This game started purely by accident and now the kids ask to play so often I’m actually starting to dread it! The only time we play this game is in the car and the “rules” are very simple.
Basically, we just list homophones. Words that sound the same, but have different meanings (road/rode, flue/flew, carrot/carat). We just holler them out as we think of them, but you could be more competitive and keep track of who comes up with the most or take turns, with the first person unable to think of one being “out”. We simply enjoy coming up with them and giving examples of the different meanings. The last time we played, my daughter did grab a piece of paper and started writing them down to see if we could get to 100.
When you encounter a question like, “Are ‘sign’ and ‘sign’ homphones since they are spelled the same, but can mean different things?” suggest your children research when you get back home. (Be sure and remind them about it once you are home)
Write a list of vocabulary words on index cards. Divide the stack equally among the players and have them place their cards face-down in front of them. Each player turns over their first card. The card that comes first alphabetically wins IF that player can provide an acceptable definition of the word. If so, the player takes the cards from the other players. If not, the player to the right has a chance to provide a definition and steal all the cards. If two or more players lay down cards that begin with the same letter, the player who first yells “WAR!”, wins. When all the cards are gone, the player with the most collected cards wins.
Here is a fun way to strengthen spelling skills and have a blast at the same time!
To make your own Build a Word Game, all you need are index cards and multiple letters of the alphabet. For the letters of the alphabet you can use things such as Scrabble® game pieces, foam letters (that can be bought at most dollar stores) or simply cut out squares of heavy card stock paper and write the letters on yourself.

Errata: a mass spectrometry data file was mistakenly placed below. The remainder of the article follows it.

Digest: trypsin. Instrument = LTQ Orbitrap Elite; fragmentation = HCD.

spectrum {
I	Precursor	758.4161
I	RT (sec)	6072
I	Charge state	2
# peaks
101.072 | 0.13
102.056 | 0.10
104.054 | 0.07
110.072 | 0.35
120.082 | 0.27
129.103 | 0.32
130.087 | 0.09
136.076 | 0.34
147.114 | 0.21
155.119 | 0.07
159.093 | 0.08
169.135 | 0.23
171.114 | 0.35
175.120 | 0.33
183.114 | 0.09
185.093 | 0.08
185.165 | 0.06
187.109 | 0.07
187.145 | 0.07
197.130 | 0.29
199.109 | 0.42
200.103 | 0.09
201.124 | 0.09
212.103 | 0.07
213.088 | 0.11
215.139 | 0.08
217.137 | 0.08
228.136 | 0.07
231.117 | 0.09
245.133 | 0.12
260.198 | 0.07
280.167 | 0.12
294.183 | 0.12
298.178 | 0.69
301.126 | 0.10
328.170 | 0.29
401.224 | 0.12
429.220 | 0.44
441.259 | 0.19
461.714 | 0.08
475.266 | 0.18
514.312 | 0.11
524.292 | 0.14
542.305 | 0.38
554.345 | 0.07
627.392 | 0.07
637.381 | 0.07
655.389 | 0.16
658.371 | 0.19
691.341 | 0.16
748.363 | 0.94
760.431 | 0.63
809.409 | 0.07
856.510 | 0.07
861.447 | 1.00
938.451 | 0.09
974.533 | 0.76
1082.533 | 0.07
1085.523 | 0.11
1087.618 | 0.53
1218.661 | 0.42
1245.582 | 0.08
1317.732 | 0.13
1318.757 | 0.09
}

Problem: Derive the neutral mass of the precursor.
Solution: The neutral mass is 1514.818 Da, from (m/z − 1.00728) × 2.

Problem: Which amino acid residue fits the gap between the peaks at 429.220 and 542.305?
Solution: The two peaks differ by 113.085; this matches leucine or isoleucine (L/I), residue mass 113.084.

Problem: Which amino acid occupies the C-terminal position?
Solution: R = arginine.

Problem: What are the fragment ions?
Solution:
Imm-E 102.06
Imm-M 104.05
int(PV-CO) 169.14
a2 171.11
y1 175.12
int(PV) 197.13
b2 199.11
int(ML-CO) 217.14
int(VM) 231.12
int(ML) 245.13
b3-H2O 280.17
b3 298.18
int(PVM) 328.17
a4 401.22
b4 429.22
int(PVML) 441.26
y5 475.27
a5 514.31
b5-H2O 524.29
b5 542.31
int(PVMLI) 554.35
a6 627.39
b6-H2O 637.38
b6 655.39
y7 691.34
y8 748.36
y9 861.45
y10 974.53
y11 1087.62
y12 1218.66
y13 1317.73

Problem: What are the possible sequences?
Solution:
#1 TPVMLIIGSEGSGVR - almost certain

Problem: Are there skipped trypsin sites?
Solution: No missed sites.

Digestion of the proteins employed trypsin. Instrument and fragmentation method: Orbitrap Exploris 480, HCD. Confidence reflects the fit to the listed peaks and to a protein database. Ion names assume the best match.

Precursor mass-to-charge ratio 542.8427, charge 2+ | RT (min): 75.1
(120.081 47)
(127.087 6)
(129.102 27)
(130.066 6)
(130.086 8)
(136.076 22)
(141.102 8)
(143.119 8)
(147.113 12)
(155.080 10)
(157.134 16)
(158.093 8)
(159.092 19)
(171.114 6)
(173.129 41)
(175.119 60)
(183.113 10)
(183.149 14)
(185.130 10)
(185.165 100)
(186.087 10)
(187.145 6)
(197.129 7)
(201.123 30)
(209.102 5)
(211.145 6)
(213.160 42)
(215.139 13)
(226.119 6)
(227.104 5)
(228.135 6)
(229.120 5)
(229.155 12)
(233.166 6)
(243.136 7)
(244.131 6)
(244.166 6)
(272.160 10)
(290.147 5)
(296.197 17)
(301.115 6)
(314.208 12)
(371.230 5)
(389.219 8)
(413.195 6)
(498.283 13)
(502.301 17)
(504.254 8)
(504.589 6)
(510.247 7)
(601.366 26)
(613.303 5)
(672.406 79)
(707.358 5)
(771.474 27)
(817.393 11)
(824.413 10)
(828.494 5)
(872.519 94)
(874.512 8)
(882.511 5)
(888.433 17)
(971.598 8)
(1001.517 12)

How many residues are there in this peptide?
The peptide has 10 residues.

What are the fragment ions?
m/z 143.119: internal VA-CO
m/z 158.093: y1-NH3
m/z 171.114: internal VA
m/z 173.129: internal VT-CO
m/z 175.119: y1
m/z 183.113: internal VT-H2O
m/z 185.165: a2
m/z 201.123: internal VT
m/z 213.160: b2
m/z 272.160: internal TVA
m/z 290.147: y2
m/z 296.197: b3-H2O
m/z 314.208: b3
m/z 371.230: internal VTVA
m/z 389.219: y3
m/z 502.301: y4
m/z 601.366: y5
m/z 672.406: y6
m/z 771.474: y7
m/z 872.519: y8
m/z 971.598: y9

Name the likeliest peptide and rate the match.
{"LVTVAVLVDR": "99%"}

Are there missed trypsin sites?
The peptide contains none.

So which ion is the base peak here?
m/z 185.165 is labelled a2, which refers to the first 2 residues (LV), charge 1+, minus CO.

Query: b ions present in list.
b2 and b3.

You will also need to write approximately 20 “word challenges” (see below for example) on 3×5 index cards. Now that you have your materials, let’s get started!
How it works:
Lay the alphabet letters in a pile between the players. The first player picks a “word challenge” card and reads it out loud to the other players. Once he puts the card down, the race has begun! The players sift through the letters to see who can make a word that fits the challenge first.
For example, the word challenge card reads, “Something that is hot”. One player may try to spell the word “stove”, while another may spell the word “fire”. The player that gets his word done first keeps the card. When there are no more cards left in the pile, the player holding the most wins!
Tip! Give slower spellers a small head start to build their word. For example, once the card is read, the quick spellers must count to 5 before they can start building their word.
Sample Word Challenges:
something that is hot.
a word that starts with the letter “R”.
something you put on pizza.
a girl’s name
a tool used for building.
something that gets wet.
This game, and 19 more, can be found in our 20 Homemade Learning Games ebook.
Have you ever guessed at how much something weighs and found you were WAY off? Well, here is a quick and fun way to teach children to better estimate weight.
All you need is a small household scale (postal or kitchen scales work well), some paper, and some energetic children. The parent begins by writing on small pieces of paper five or six different weights within the weight limits of your particular scale.
The parent then folds the papers up and puts them in a bowl or basket. The first child draws one piece of paper from the basket. The children are then sent on a scavenger hunt around the house for an item they think weighs approximately the amount on the paper. Once they all return, each child takes a turn weighing the item they found. The one who is the closest to the chosen weight gets to draw the next piece of paper (or you can offer another small reward), after they put their items back of course.